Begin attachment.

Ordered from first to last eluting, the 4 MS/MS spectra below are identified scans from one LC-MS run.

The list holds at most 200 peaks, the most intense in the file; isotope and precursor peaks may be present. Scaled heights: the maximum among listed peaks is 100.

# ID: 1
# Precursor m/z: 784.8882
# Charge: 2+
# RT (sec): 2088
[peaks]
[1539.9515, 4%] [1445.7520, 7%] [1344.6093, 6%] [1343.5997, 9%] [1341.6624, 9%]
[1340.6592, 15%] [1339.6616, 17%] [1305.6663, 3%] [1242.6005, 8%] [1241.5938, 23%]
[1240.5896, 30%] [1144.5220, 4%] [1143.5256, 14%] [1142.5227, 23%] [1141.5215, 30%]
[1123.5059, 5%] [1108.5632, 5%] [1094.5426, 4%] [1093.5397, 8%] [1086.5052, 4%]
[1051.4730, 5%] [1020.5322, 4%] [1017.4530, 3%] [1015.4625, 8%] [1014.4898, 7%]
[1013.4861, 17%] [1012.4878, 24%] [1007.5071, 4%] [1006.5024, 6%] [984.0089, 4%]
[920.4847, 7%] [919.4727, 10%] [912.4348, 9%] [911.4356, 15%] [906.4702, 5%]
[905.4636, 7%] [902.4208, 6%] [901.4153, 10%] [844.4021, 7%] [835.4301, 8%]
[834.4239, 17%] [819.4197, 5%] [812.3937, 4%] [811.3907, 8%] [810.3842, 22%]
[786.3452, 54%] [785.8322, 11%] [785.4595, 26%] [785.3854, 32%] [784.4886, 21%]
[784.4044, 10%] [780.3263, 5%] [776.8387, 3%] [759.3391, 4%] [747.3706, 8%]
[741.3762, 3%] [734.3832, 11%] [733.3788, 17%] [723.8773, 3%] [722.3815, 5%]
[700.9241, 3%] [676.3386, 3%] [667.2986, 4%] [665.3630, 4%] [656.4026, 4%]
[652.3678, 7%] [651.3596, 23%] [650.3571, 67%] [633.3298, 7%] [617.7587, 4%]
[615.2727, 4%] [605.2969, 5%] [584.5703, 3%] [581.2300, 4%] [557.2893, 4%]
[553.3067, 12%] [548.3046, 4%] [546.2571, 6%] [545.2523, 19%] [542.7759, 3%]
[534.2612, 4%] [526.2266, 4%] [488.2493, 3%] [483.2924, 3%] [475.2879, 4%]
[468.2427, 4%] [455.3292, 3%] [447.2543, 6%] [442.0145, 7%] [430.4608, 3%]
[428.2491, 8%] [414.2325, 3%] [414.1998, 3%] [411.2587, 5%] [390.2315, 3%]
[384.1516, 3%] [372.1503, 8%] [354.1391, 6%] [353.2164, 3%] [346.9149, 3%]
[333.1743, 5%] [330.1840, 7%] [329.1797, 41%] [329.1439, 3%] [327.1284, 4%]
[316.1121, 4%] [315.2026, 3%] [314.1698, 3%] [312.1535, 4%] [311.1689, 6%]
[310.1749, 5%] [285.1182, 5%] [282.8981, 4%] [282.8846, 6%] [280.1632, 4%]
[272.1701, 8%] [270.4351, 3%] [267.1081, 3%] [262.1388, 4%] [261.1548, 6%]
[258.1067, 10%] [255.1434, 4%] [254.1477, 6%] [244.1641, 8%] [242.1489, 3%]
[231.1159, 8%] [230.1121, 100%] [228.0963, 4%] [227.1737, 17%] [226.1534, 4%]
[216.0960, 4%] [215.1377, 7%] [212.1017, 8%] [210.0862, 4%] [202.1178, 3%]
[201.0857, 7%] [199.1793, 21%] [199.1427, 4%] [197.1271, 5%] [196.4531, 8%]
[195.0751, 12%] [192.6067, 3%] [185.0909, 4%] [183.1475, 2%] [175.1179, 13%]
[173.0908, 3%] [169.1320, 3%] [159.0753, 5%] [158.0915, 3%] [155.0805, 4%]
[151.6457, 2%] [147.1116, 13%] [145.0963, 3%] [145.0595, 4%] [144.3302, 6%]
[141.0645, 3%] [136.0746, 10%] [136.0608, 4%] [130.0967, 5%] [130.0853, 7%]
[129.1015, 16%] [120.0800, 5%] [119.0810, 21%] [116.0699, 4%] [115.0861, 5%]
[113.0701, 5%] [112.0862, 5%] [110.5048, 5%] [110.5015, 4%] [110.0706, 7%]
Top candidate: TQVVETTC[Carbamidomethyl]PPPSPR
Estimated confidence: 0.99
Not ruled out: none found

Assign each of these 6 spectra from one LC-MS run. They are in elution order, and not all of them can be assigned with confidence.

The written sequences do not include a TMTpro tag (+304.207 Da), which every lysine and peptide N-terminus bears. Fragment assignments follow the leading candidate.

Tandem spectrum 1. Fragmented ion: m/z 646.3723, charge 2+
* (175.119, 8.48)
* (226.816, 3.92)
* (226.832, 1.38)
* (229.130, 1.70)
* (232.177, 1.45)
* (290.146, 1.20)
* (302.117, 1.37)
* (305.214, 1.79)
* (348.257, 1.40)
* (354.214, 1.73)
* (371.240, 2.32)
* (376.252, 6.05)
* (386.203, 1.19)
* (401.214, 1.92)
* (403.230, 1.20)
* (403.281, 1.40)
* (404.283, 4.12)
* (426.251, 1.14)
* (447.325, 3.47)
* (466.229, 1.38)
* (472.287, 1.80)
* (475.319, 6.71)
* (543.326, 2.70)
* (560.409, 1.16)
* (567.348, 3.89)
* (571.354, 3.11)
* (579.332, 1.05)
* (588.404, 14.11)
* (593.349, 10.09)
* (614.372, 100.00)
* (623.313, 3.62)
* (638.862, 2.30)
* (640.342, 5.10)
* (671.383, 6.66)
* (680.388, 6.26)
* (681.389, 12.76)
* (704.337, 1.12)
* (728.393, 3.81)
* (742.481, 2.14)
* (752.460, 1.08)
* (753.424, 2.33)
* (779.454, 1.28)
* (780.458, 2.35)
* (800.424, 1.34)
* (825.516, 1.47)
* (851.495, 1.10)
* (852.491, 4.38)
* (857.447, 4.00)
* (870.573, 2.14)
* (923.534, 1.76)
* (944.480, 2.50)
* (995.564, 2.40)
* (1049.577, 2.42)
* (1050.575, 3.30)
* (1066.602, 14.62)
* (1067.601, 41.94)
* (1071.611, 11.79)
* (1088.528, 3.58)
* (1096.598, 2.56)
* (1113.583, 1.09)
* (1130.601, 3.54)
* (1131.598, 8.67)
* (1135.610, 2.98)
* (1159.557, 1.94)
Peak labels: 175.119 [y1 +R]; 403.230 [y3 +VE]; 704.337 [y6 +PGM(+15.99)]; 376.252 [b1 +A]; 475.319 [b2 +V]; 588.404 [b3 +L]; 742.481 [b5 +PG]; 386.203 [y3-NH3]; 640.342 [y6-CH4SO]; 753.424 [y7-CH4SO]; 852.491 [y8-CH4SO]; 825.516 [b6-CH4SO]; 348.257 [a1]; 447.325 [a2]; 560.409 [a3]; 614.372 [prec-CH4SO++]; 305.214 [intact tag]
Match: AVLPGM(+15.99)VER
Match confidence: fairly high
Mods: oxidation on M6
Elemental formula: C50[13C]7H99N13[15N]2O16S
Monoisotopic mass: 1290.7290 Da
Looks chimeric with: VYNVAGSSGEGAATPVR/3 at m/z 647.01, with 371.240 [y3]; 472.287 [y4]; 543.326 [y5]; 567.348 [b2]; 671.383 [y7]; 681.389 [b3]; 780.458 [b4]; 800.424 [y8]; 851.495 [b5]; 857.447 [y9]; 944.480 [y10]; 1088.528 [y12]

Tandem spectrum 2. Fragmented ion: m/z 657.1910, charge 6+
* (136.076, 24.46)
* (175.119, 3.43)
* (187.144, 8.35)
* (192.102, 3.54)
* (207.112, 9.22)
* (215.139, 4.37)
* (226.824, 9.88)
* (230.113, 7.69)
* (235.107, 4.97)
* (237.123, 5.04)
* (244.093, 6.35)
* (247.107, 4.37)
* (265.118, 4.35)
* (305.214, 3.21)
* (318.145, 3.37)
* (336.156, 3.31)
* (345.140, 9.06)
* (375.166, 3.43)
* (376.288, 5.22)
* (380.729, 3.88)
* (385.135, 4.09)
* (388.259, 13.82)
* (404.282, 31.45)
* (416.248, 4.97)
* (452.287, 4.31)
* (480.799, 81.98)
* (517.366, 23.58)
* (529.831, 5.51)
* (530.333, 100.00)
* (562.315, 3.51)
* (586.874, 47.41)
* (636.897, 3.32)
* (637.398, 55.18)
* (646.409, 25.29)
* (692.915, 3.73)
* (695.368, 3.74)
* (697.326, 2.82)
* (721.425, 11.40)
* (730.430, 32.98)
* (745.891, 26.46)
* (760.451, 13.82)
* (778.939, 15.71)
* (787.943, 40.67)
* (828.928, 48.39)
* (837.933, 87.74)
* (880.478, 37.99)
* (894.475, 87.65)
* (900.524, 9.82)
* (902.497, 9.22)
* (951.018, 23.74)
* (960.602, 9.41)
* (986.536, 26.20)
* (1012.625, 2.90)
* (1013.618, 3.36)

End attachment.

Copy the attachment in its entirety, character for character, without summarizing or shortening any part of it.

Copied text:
Ordered from first to last eluting, the 4 MS/MS spectra below are identified scans from one LC-MS run.

The list holds at most 200 peaks, the most intense in the file; isotope and precursor peaks may be present. Scaled heights: the maximum among listed peaks is 100.

# ID: 1
# Precursor m/z: 784.8882
# Charge: 2+
# RT (sec): 2088
[peaks]
[1539.9515, 4%] [1445.7520, 7%] [1344.6093, 6%] [1343.5997, 9%] [1341.6624, 9%]
[1340.6592, 15%] [1339.6616, 17%] [1305.6663, 3%] [1242.6005, 8%] [1241.5938, 23%]
[1240.5896, 30%] [1144.5220, 4%] [1143.5256, 14%] [1142.5227, 23%] [1141.5215, 30%]
[1123.5059, 5%] [1108.5632, 5%] [1094.5426, 4%] [1093.5397, 8%] [1086.5052, 4%]
[1051.4730, 5%] [1020.5322, 4%] [1017.4530, 3%] [1015.4625, 8%] [1014.4898, 7%]
[1013.4861, 17%] [1012.4878, 24%] [1007.5071, 4%] [1006.5024, 6%] [984.0089, 4%]
[920.4847, 7%] [919.4727, 10%] [912.4348, 9%] [911.4356, 15%] [906.4702, 5%]
[905.4636, 7%] [902.4208, 6%] [901.4153, 10%] [844.4021, 7%] [835.4301, 8%]
[834.4239, 17%] [819.4197, 5%] [812.3937, 4%] [811.3907, 8%] [810.3842, 22%]
[786.3452, 54%] [785.8322, 11%] [785.4595, 26%] [785.3854, 32%] [784.4886, 21%]
[784.4044, 10%] [780.3263, 5%] [776.8387, 3%] [759.3391, 4%] [747.3706, 8%]
[741.3762, 3%] [734.3832, 11%] [733.3788, 17%] [723.8773, 3%] [722.3815, 5%]
[700.9241, 3%] [676.3386, 3%] [667.2986, 4%] [665.3630, 4%] [656.4026, 4%]
[652.3678, 7%] [651.3596, 23%] [650.3571, 67%] [633.3298, 7%] [617.7587, 4%]
[615.2727, 4%] [605.2969, 5%] [584.5703, 3%] [581.2300, 4%] [557.2893, 4%]
[553.3067, 12%] [548.3046, 4%] [546.2571, 6%] [545.2523, 19%] [542.7759, 3%]
[534.2612, 4%] [526.2266, 4%] [488.2493, 3%] [483.2924, 3%] [475.2879, 4%]
[468.2427, 4%] [455.3292, 3%] [447.2543, 6%] [442.0145, 7%] [430.4608, 3%]
[428.2491, 8%] [414.2325, 3%] [414.1998, 3%] [411.2587, 5%] [390.2315, 3%]
[384.1516, 3%] [372.1503, 8%] [354.1391, 6%] [353.2164, 3%] [346.9149, 3%]
[333.1743, 5%] [330.1840, 7%] [329.1797, 41%] [329.1439, 3%] [327.1284, 4%]
[316.1121, 4%] [315.2026, 3%] [314.1698, 3%] [312.1535, 4%] [311.1689, 6%]
[310.1749, 5%] [285.1182, 5%] [282.8981, 4%] [282.8846, 6%] [280.1632, 4%]
[272.1701, 8%] [270.4351, 3%] [267.1081, 3%] [262.1388, 4%] [261.1548, 6%]
[258.1067, 10%] [255.1434, 4%] [254.1477, 6%] [244.1641, 8%] [242.1489, 3%]
[231.1159, 8%] [230.1121, 100%] [228.0963, 4%] [227.1737, 17%] [226.1534, 4%]
[216.0960, 4%] [215.1377, 7%] [212.1017, 8%] [210.0862, 4%] [202.1178, 3%]
[201.0857, 7%] [199.1793, 21%] [199.1427, 4%] [197.1271, 5%] [196.4531, 8%]
[195.0751, 12%] [192.6067, 3%] [185.0909, 4%] [183.1475, 2%] [175.1179, 13%]
[173.0908, 3%] [169.1320, 3%] [159.0753, 5%] [158.0915, 3%] [155.0805, 4%]
[151.6457, 2%] [147.1116, 13%] [145.0963, 3%] [145.0595, 4%] [144.3302, 6%]
[141.0645, 3%] [136.0746, 10%] [136.0608, 4%] [130.0967, 5%] [130.0853, 7%]
[129.1015, 16%] [120.0800, 5%] [119.0810, 21%] [116.0699, 4%] [115.0861, 5%]
[113.0701, 5%] [112.0862, 5%] [110.5048, 5%] [110.5015, 4%] [110.0706, 7%]
Top candidate: TQVVETTC[Carbamidomethyl]PPPSPR
Estimated confidence: 0.99
Not ruled out: none found

Assign each of these 6 spectra from one LC-MS run. They are in elution order, and not all of them can be assigned with confidence.

The written sequences do not include a TMTpro tag (+304.207 Da), which every lysine and peptide N-terminus bears. Fragment assignments follow the leading candidate.

Tandem spectrum 1. Fragmented ion: m/z 646.3723, charge 2+
* (175.119, 8.48)
* (226.816, 3.92)
* (226.832, 1.38)
* (229.130, 1.70)
* (232.177, 1.45)
* (290.146, 1.20)
* (302.117, 1.37)
* (305.214, 1.79)
* (348.257, 1.40)
* (354.214, 1.73)
* (371.240, 2.32)
* (376.252, 6.05)
* (386.203, 1.19)
* (401.214, 1.92)
* (403.230, 1.20)
* (403.281, 1.40)
* (404.283, 4.12)
* (426.251, 1.14)
* (447.325, 3.47)
* (466.229, 1.38)
* (472.287, 1.80)
* (475.319, 6.71)
* (543.326, 2.70)
* (560.409, 1.16)
* (567.348, 3.89)
* (571.354, 3.11)
* (579.332, 1.05)
* (588.404, 14.11)
* (593.349, 10.09)
* (614.372, 100.00)
* (623.313, 3.62)
* (638.862, 2.30)
* (640.342, 5.10)
* (671.383, 6.66)
* (680.388, 6.26)
* (681.389, 12.76)
* (704.337, 1.12)
* (728.393, 3.81)
* (742.481, 2.14)
* (752.460, 1.08)
* (753.424, 2.33)
* (779.454, 1.28)
* (780.458, 2.35)
* (800.424, 1.34)
* (825.516, 1.47)
* (851.495, 1.10)
* (852.491, 4.38)
* (857.447, 4.00)
* (870.573, 2.14)
* (923.534, 1.76)
* (944.480, 2.50)
* (995.564, 2.40)
* (1049.577, 2.42)
* (1050.575, 3.30)
* (1066.602, 14.62)
* (1067.601, 41.94)
* (1071.611, 11.79)
* (1088.528, 3.58)
* (1096.598, 2.56)
* (1113.583, 1.09)
* (1130.601, 3.54)
* (1131.598, 8.67)
* (1135.610, 2.98)
* (1159.557, 1.94)
Peak labels: 175.119 [y1 +R]; 403.230 [y3 +VE]; 704.337 [y6 +PGM(+15.99)]; 376.252 [b1 +A]; 475.319 [b2 +V]; 588.404 [b3 +L]; 742.481 [b5 +PG]; 386.203 [y3-NH3]; 640.342 [y6-CH4SO]; 753.424 [y7-CH4SO]; 852.491 [y8-CH4SO]; 825.516 [b6-CH4SO]; 348.257 [a1]; 447.325 [a2]; 560.409 [a3]; 614.372 [prec-CH4SO++]; 305.214 [intact tag]
Match: AVLPGM(+15.99)VER
Match confidence: fairly high
Mods: oxidation on M6
Elemental formula: C50[13C]7H99N13[15N]2O16S
Monoisotopic mass: 1290.7290 Da
Looks chimeric with: VYNVAGSSGEGAATPVR/3 at m/z 647.01, with 371.240 [y3]; 472.287 [y4]; 543.326 [y5]; 567.348 [b2]; 671.383 [y7]; 681.389 [b3]; 780.458 [b4]; 800.424 [y8]; 851.495 [b5]; 857.447 [y9]; 944.480 [y10]; 1088.528 [y12]

Tandem spectrum 2. Fragmented ion: m/z 657.1910, charge 6+
* (136.076, 24.46)
* (175.119, 3.43)
* (187.144, 8.35)
* (192.102, 3.54)
* (207.112, 9.22)
* (215.139, 4.37)
* (226.824, 9.88)
* (230.113, 7.69)
* (235.107, 4.97)
* (237.123, 5.04)
* (244.093, 6.35)
* (247.107, 4.37)
* (265.118, 4.35)
* (305.214, 3.21)
* (318.145, 3.37)
* (336.156, 3.31)
* (345.140, 9.06)
* (375.166, 3.43)
* (376.288, 5.22)
* (380.729, 3.88)
* (385.135, 4.09)
* (388.259, 13.82)
* (404.282, 31.45)
* (416.248, 4.97)
* (452.287, 4.31)
* (480.799, 81.98)
* (517.366, 23.58)
* (529.831, 5.51)
* (530.333, 100.00)
* (562.315, 3.51)
* (586.874, 47.41)
* (636.897, 3.32)
* (637.398, 55.18)
* (646.409, 25.29)
* (692.915, 3.73)
* (695.368, 3.74)
* (697.326, 2.82)
* (721.425, 11.40)
* (730.430, 32.98)
* (745.891, 26.46)
* (760.451, 13.82)
* (778.939, 15.71)
* (787.943, 40.67)
* (828.928, 48.39)
* (837.933, 87.74)
* (880.478, 37.99)
* (894.475, 87.65)
* (900.524, 9.82)
* (902.497, 9.22)
* (951.018, 23.74)
* (960.602, 9.41)
* (986.536, 26.20)
* (1012.625, 2.90)
* (1013.618, 3.36)